A cobot is about to become your co-worker
Collaborative robots are filling in the blanks on the plant floor.
As artificial intelligence (AI) advances, opportunities abound for today’s plant to become smarter, safer, faster, and better. AI can be harnessed in the manufacturing space through collaborative robots (cobots) by guiding their actions with a visioning camera system with machine learning algorithms.
This process is revolutionizing manufacturing as we know it today, and facility and manufacturing leaders are now faced with not only the decision to enlist cobots, but also how to seamlessly integrate cobots with humans. The technology has been refined and is ready for the factory floor, with well over 10,000 installed industrial applications today and a projected market growth rate of 10 times over the next five years.
The case for cobots
Cobots significantly optimize the manufacturing process. They can generate process data that AI analysis uses to identify ways to streamline methods, working double duty by not only completing a task, but by also gathering useful intel on how to improve that task. They also can improve product consistency, therefore allowing a manufacturer to develop higher quality products at a lower cost. If a manufacturer can use a cobot to replace an entry-level person doing hazardous and dirty tasks, they can save the company several hundreds of thousands of dollars over a five-year period.
Cobots are light and easy to setup, can serve in several roles, and are redeployable as manufacturing needs change.
3. Easy integration
Collaborative robotic software is groundbreaking compared to traditional robotic software, making the systems vastly easier to learn, setup, and deploy. Unlike traditional robots, the learning curve and risk to deploy is low; the heaviest "lift" for manufacturers is identifying a first target application in the facility to learn how the technology can benefit operations. Collaborative robotic systems integrators can partner with manufacturers to help them identify and deploy target applications.
Today there are options for a plant to both lease and rent cobots. As cobots become an alternative or, in many cases, supplemental solution to hiring additional staff, the payment process can be set up similarly-with a monthly lease payment going towards the cobot. Renting is also an option for manufacturers looking to demonstrate a proof of a concept or to provide a solution for a short-term need. Depending on the need, cobots are a manageable expense for many plants.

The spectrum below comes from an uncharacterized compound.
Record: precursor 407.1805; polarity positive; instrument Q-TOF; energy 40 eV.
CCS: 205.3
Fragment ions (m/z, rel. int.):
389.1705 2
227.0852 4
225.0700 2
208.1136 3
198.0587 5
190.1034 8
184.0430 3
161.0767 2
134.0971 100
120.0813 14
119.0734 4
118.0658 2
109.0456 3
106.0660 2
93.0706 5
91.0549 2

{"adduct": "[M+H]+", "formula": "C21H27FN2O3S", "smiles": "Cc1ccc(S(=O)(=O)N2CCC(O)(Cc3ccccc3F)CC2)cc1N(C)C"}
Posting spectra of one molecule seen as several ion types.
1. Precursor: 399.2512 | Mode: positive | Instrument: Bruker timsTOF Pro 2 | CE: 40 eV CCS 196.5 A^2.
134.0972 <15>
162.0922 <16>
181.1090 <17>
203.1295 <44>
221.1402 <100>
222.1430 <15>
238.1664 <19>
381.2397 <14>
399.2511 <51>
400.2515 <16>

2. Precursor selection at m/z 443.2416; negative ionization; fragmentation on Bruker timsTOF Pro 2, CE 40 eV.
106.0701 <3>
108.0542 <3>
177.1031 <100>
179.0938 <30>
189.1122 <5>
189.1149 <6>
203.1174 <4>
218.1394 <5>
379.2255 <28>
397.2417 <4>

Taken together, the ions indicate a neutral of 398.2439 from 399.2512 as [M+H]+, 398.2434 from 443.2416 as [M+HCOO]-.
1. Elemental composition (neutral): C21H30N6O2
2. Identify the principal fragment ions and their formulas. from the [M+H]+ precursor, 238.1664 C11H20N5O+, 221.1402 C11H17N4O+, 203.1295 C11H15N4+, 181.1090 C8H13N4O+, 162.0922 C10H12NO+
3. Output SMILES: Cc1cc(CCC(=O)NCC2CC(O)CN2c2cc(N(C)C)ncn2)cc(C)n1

Humans and cobots together
Cobots are designed to work with humans to produce or create a product, and they should be viewed as a tool to improve the manufacturing process. Work cells can be designed for a human and a cobot to work collaboratively, transferring portions of the work that a robot is better suited to, typically making employees more productive, engaged, and thus improving their job satisfaction. It is important to educate employees on the cobots’ role and form a mutual understanding that, if embraced, the cobots will enhance workflow.
Cobots are typically built with force-sensing joints and safety electronics, allowing them to be placed safely side-by-side with human employees, forgoing the safety cages and light curtains required to fence traditional robots from humans. This allows manufacturing engineering new ways of designing work cells on production lines, with human and cobots side by side.
A metaphor for the future
Remember the flip phone era? When smartphones were introduced, many flip phone users said, "Why do I need a smartphone when my flip phone does everything I need?" People really didn’t appreciate a smartphone until they spent some time with one and redefined their "needs" —from GPS tracking to cloud computing-and then it became indispensable. It’s now hard to imagine a world without smartphones. Manufacturers who have deployed collaborative robotic technology are reporting a similar epiphany.
Stan Prutz, president and CEO of QDS Systems, is a collaborative robotic systems integrator with more than 25 years in process control and drive system integration.